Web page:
This description is a summary from published sources, the chief of which are listed below.
© Copyright Porter GeoConsultancy Pty Ltd.   Unauthorised copying, reproduction, storage or dissemination prohibited.

  References & Additional Information
   Selected References:
Beaudoin G  1997 - Proterozoic Pb isotope evolution in the Belt-Purcell Basin: constraints from syngenetic and epigenetic Sulfide deposits: in    Econ. Geol.   v92 pp 343-350
Bennett E H, Venkatakrishnan R  1982 - A palinspastic reconstruction of the Coeur d Alene Mining District based on ore deposits and structural data: in    Econ. Geol.   v77 pp 1851-1866
Eaton G F, Criss R E, Fleck R J, Bond W D, Cleland R W, Wavra C S  1995 - Oxygen, Carbon, and Strontium isotope geochemistry of the Sunshine Mine, Coeur d Alene Mining District, Idaho: in    Econ. Geol.   v 90 pp 2274-2286
Fleck R J, Criss R E, Eaton G F, Cleland R W, Wavra C S, Bond W D  2002 - Age and origin of base and precious metal veins of the Coeur d Alene Mining District, Idaho: in    Econ. Geol.   v97 pp 23-42
Harris R H, Lange I M, Krouse H R  1981 - Major element and sulfur isotopic variations in the Lower Chester vein, Sunshine Mine, Idaho: in    Econ. Geol.   v76 pp 706-715
Hobbs S W, Frykland Jr V C  1968 - The Coeur d Alene district, Idaho: in   Ore Deposits of the United States Amer. Inst. of Min. Eng., the Graton Sales volumes   v2 pp 1417-1435
Mauk J L, White B G,  2004 - Stratigraphy of the Proterozoic Revett Formation and Its Control on Ag-Pb-Zn Vein Mineralization in the Coeur d Alene District, Idaho: in    Econ. Geol.   v99 pp 295-312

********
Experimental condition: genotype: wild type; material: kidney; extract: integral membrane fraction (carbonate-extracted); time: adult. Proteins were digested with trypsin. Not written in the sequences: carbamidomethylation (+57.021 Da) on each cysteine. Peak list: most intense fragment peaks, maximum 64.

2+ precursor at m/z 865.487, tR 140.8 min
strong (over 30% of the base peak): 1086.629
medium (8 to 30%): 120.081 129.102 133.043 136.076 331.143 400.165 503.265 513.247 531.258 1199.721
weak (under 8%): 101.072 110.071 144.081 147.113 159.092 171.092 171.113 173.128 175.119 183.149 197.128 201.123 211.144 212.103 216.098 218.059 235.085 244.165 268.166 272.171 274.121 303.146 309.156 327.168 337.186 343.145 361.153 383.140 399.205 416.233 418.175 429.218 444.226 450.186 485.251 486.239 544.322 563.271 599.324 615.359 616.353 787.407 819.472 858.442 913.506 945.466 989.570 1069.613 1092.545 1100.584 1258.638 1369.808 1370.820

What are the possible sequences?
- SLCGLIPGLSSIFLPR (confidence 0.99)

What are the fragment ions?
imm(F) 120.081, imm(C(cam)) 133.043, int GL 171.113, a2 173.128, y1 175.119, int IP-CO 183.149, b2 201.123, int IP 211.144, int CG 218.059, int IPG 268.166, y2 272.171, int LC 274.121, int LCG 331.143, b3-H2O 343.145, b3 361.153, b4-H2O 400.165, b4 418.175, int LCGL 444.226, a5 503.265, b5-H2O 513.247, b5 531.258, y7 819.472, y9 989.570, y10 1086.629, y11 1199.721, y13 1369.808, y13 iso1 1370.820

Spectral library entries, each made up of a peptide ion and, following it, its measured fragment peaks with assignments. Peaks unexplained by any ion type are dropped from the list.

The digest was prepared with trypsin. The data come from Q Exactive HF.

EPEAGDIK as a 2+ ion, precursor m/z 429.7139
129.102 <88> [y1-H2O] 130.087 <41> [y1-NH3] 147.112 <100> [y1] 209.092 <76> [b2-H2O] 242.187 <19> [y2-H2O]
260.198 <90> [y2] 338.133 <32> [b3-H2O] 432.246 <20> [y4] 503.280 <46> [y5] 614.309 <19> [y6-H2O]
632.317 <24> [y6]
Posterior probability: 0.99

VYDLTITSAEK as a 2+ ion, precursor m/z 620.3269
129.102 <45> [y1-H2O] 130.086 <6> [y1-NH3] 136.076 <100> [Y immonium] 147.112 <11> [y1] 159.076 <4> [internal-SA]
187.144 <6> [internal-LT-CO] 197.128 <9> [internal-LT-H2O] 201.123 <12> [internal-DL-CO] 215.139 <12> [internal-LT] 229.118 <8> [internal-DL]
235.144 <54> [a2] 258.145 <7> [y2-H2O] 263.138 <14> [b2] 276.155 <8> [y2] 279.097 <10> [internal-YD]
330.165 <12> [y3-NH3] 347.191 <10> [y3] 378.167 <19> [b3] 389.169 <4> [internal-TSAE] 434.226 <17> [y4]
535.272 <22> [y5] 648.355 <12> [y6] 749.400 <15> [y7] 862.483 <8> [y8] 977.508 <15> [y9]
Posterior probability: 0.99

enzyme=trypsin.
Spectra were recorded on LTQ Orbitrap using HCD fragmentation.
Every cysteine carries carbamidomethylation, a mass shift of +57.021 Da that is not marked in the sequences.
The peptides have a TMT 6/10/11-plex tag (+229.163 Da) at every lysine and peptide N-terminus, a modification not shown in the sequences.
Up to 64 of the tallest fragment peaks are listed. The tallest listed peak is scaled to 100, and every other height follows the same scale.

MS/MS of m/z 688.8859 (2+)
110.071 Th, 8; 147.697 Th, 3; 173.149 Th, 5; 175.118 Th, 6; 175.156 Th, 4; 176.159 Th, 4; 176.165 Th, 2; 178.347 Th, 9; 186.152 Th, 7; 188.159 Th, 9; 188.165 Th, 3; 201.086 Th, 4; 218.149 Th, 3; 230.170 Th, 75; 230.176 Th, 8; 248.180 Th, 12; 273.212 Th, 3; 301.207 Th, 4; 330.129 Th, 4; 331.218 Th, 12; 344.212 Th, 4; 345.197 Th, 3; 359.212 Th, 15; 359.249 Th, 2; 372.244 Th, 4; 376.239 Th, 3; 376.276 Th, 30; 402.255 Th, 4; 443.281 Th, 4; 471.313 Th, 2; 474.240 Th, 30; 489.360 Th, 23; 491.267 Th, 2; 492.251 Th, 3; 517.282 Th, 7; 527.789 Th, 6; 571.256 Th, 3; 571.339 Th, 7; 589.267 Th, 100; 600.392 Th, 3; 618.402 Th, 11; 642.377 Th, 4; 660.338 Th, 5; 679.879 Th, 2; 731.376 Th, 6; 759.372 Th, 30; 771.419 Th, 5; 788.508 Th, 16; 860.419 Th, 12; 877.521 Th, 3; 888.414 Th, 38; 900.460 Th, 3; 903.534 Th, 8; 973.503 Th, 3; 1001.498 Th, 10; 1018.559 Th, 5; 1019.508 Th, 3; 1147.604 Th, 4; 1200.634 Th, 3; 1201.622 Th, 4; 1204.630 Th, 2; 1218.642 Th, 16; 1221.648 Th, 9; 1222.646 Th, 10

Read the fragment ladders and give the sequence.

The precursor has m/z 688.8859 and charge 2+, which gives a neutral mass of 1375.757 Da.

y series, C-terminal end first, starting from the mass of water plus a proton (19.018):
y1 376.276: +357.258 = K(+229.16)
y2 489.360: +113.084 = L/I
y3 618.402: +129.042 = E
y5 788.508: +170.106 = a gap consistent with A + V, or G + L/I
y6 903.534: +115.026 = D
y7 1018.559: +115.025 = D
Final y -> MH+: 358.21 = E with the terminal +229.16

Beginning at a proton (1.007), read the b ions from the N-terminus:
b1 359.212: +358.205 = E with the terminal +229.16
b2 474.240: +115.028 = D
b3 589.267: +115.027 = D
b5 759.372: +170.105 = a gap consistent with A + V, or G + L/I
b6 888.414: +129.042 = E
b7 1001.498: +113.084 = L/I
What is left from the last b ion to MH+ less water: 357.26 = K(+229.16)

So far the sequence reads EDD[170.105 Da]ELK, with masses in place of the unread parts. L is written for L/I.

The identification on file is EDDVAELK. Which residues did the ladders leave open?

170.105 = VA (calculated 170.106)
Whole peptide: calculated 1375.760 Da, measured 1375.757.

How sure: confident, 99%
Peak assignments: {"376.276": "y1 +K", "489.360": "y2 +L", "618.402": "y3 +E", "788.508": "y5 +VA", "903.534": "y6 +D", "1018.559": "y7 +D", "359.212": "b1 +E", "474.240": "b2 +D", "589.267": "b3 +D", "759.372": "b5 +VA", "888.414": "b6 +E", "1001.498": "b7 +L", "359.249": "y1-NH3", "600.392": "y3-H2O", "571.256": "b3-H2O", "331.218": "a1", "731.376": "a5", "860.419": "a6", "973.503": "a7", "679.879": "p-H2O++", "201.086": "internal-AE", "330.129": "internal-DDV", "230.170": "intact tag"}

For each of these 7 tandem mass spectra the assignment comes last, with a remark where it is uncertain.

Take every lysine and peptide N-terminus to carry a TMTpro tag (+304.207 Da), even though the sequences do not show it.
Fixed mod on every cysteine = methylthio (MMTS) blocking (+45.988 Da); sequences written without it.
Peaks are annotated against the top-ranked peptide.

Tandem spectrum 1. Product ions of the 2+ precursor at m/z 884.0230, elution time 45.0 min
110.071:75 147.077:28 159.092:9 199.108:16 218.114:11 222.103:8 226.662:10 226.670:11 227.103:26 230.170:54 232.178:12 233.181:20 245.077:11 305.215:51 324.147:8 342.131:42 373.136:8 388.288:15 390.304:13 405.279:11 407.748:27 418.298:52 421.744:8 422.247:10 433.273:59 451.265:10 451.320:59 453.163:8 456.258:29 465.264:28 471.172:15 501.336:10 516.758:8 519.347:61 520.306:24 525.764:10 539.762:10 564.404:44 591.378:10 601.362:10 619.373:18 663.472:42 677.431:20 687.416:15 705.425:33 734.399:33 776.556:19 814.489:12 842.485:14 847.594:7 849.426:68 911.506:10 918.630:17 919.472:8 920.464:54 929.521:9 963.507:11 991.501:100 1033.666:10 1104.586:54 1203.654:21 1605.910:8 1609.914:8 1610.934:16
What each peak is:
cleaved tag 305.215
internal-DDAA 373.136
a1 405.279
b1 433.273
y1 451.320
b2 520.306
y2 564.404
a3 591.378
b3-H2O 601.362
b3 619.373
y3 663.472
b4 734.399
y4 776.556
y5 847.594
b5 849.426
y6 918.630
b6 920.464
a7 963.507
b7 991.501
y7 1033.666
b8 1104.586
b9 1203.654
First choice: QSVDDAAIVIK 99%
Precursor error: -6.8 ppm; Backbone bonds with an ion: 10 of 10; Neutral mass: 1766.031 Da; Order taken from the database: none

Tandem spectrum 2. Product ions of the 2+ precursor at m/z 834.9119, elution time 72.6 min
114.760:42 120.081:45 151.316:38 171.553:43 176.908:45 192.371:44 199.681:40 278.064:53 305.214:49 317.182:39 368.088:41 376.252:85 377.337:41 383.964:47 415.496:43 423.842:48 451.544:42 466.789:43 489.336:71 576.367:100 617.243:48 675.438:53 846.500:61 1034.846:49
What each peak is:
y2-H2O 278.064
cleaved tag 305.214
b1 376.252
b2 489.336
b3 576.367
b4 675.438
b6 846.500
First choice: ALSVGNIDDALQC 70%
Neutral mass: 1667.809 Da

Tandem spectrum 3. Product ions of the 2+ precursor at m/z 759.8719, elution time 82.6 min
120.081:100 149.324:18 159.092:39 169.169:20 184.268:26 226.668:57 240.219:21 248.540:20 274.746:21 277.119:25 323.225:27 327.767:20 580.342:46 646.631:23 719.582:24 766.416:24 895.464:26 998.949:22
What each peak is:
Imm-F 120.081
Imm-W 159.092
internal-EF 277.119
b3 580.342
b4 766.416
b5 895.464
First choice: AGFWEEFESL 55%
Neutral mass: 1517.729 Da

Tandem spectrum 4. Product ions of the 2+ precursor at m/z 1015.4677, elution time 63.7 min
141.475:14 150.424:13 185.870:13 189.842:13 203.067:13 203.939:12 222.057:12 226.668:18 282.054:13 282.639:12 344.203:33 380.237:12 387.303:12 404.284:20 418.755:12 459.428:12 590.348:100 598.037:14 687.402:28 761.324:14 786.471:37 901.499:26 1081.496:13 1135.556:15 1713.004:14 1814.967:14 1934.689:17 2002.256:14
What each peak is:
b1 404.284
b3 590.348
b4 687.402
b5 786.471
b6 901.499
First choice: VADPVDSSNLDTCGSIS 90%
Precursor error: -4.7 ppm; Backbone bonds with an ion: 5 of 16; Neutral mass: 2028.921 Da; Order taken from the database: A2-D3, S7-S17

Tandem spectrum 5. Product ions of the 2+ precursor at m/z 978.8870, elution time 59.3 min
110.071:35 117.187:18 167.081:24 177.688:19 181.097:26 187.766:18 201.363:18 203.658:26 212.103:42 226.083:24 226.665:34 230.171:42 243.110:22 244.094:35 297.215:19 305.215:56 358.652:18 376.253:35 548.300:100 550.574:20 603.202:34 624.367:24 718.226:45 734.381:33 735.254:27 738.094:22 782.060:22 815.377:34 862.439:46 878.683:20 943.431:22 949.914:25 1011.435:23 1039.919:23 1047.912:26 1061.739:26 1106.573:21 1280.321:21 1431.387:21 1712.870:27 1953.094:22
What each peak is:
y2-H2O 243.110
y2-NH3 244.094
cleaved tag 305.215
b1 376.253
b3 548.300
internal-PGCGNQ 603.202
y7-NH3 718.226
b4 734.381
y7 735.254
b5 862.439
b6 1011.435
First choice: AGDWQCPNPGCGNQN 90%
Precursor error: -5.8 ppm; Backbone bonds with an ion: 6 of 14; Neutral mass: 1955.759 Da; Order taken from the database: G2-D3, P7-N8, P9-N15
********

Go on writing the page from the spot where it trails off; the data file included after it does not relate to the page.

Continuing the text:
Ramos F C and Rosenberg P E,  2012 - Age and Origin Of Quartz-Carbonate Veins Associated with the Coeur D’alene Mining District, Idaho and Western Montana: Insights from Isotopes and Rare-Earth Elements: in    Econ. Geol.   v.107 pp. 1321-1339
Reid R R, Wavra C S, Bond W D  1995 - Constriction fracture flow: a mechanism for fault and vein formation in the Coeur d Alene district, Idaho: in    Econ. Geol.   v90 pp 81-87
Sack R O, Fredericks R, Hardy L S and Ebel D S  2005 - Origin of high-Ag fahlores from the Galena Mine, Wallace, Idaho, U.S.A. : in    American Mineralogist   v90 pp 1000-1007
Ventakatrishnan, Bennett E H  1998 - Structural controls of the Coeur d Alene ore veins, Shoshone County, Idaho: in Kisvarsanyi G, Grant S K  North American Conference on Tectonic Control of Ore deposits and the Vertical and Horizontal Extent of Ore Systems Proceedings Volume, Univ. Missouri-Rolla, Rolla, Missouri    pp 125-133
Wavra C S, Bond W D, Reid R R  1994 - Evidence from the Sunshine Mine for dip-slip movement during Coeur d Alene district mineralization: in    Econ. Geol.   v 89 pp 515-527
White B G  1998 - New tricks for an old elephant: Revising concepts of Coeur d Alene geology: in    Soc for Min., Met., & Explor. Inc., SME, Littleton Colorado   preprint 98-87 10p

Porter GeoConsultancy Pty Ltd (PorterGeo) provides access to this database at no charge.   It is largely based on scientific papers and reports in the public domain, and was current when the sources consulted were published.   While PorterGeo endeavour to ensure the information was accurate at the time of compilation and subsequent updating, PorterGeo, its employees and servants:   i). do not warrant, or make any representation regarding the use, or results of the use of the information contained herein as to its correctness, accuracy, currency, or otherwise; and   ii). expressly disclaim all liability or responsibility to any person using the information or conclusions contained herein.